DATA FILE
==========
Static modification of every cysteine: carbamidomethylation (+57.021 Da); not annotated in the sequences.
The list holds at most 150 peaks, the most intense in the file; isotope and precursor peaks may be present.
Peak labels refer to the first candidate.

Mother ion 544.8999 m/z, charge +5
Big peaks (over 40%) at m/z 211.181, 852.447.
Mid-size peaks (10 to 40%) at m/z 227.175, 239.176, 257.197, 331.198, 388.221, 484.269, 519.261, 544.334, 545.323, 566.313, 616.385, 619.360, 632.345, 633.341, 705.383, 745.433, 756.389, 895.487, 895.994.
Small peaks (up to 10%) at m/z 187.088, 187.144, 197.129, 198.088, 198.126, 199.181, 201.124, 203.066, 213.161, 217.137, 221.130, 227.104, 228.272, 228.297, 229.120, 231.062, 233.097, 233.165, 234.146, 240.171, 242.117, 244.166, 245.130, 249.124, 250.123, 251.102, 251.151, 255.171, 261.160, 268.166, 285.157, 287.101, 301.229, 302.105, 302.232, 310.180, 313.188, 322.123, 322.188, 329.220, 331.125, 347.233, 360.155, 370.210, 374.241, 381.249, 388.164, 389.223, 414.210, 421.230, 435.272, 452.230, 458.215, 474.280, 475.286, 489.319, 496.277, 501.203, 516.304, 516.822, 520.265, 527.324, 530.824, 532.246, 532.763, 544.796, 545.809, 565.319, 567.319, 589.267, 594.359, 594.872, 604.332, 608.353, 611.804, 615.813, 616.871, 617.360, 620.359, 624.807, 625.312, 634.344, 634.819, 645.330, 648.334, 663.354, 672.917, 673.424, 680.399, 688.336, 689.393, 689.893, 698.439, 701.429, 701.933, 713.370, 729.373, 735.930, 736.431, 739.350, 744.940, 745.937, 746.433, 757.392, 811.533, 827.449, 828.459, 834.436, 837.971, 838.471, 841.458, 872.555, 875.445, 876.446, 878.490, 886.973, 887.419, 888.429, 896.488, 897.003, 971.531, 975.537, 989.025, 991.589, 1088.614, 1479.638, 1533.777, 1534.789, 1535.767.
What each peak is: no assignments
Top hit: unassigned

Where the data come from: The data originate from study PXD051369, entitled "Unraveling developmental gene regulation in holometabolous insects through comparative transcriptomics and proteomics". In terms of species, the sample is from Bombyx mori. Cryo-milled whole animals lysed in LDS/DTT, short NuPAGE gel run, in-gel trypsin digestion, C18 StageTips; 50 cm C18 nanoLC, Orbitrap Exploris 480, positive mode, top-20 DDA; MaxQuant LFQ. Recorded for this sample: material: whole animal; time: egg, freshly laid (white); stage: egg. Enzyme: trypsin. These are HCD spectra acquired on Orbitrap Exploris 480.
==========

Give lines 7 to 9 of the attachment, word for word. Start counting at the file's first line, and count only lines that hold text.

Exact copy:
Small peaks (up to 10%) at m/z 187.088, 187.144, 197.129, 198.088, 198.126, 199.181, 201.124, 203.066, 213.161, 217.137, 221.130, 227.104, 228.272, 228.297, 229.120, 231.062, 233.097, 233.165, 234.146, 240.171, 242.117, 244.166, 245.130, 249.124, 250.123, 251.102, 251.151, 255.171, 261.160, 268.166, 285.157, 287.101, 301.229, 302.105, 302.232, 310.180, 313.188, 322.123, 322.188, 329.220, 331.125, 347.233, 360.155, 370.210, 374.241, 381.249, 388.164, 389.223, 414.210, 421.230, 435.272, 452.230, 458.215, 474.280, 475.286, 489.319, 496.277, 501.203, 516.304, 516.822, 520.265, 527.324, 530.824, 532.246, 532.763, 544.796, 545.809, 565.319, 567.319, 589.267, 594.359, 594.872, 604.332, 608.353, 611.804, 615.813, 616.871, 617.360, 620.359, 624.807, 625.312, 634.344, 634.819, 645.330, 648.334, 663.354, 672.917, 673.424, 680.399, 688.336, 689.393, 689.893, 698.439, 701.429, 701.933, 713.370, 729.373, 735.930, 736.431, 739.350, 744.940, 745.937, 746.433, 757.392, 811.533, 827.449, 828.459, 834.436, 837.971, 838.471, 841.458, 872.555, 875.445, 876.446, 878.490, 886.973, 887.419, 888.429, 896.488, 897.003, 971.531, 975.537, 989.025, 991.589, 1088.614, 1479.638, 1533.777, 1534.789, 1535.767.
What each peak is: no assignments
Top hit: unassigned